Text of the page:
I made this image for a 3D challenge about freedom. My first ideas were way too ambitious for the time I can currently spend on my personal projects and much more serious, full of contemporary meaning. But after some thought I decided to go with a lighter and funnier approach.
Even though my drawing skills are limited, sketching is still a crucial part of the process. When sketching a concept it's really important to have in mind that you're just drawing for yourself and that the sketches aren't supposed to be a final result. Rather a first step towards that end (Fig.01 – 02).
I really like using ZSpheres. It allows you to quickly test your character's proportions and generate a base mesh.
For this character I tried a new approach to the thumbnail, which gave me a very nice result. I didn't extrude all the fingers from the same ZSphere. Instead, I placed another one on the wrist area and, following a more anatomically correct approach, I appended the thumb to this ZSphere (Fig.03).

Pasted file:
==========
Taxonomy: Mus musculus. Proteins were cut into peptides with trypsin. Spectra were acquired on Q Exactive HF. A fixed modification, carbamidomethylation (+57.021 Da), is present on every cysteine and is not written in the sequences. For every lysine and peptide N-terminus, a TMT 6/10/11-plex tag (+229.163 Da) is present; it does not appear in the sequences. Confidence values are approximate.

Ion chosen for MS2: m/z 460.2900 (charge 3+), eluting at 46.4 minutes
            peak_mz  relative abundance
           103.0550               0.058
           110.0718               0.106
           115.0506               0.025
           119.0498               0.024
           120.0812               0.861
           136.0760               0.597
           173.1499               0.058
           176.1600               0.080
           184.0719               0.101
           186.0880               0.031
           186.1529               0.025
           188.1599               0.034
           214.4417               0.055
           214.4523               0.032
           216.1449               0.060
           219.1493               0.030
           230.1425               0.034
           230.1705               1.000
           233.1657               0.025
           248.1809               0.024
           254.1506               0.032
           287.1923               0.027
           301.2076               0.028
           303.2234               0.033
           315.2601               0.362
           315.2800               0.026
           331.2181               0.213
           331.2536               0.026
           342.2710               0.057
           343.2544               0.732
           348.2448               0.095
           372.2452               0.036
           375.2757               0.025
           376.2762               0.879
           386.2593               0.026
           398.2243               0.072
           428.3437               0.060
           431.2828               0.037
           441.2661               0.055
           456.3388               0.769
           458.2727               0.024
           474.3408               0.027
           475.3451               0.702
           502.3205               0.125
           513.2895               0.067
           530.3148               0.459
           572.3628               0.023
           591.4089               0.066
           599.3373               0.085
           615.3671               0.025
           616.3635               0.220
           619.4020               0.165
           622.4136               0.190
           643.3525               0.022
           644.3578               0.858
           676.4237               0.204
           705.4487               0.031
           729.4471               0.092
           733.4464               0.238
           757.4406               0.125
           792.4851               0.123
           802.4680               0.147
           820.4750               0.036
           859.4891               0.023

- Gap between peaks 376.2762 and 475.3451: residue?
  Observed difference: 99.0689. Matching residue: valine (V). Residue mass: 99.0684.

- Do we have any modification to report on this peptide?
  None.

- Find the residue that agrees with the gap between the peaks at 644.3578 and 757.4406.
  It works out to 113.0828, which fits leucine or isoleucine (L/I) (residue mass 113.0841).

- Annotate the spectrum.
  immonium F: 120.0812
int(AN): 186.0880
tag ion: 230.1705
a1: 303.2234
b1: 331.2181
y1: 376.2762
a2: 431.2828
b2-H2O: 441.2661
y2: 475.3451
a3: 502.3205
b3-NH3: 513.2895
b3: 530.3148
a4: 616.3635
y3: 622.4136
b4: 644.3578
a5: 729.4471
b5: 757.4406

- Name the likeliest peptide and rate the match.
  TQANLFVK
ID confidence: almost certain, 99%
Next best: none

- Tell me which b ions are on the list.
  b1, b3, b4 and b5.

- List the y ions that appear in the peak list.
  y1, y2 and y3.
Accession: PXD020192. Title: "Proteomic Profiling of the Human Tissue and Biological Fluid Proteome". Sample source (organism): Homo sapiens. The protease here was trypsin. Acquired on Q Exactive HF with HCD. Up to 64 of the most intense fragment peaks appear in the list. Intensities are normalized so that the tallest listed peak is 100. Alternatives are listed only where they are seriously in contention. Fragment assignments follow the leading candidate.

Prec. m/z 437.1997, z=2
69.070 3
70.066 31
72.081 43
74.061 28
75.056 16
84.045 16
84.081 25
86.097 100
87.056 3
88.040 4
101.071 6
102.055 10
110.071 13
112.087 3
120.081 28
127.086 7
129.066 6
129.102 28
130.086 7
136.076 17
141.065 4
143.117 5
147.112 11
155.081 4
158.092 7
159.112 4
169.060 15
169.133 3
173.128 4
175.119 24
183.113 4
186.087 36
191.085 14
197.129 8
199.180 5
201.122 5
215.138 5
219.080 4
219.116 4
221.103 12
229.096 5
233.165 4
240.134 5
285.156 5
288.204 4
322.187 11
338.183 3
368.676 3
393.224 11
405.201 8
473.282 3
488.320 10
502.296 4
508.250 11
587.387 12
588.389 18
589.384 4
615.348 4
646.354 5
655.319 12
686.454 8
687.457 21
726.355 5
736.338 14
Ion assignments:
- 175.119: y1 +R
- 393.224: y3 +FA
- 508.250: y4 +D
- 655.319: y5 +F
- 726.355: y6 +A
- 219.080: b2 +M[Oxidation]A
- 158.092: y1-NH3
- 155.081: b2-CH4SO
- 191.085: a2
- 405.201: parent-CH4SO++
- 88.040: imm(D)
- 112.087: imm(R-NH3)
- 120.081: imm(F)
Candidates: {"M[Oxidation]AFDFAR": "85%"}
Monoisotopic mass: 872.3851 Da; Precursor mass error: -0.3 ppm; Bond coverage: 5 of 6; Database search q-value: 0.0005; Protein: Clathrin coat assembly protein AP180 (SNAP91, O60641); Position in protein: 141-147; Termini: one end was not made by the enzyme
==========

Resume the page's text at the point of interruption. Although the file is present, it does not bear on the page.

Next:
It's not unusual for me to go into 3ds Max and do some simple topology corrections to the adaptive skin that ZBrush generates. In the following image you can see the adaptive skin already corrected (Fig.04).
For the shell I used what I usually refer to as a box sphere. It's basically a cube with uniform square quads topology, spherified. It really gives you a lot of freedom to sculpt and a more even topology then the classic sphere.
From that basic shape, and with the use of some references, it was easy to get the initial shape of what would be a single object with both back and belly sides of the shell (Fig.05).
As for my sculpting techniques, I believe they're pretty straightforward. I don't usually jump into a high poly model. I like to gradually advance towards the detail, taking advantage of different levels of geometry.
My most common tools are Move Topological and Move Elastic, Clay and Clay Buildup, Trim Dynamic and MPolish, as well as the Standard brush.
With the concept well defined and the proportions established, the sculpting of the character becomes really fast. It took around two hours to get the complete model (Fig.06).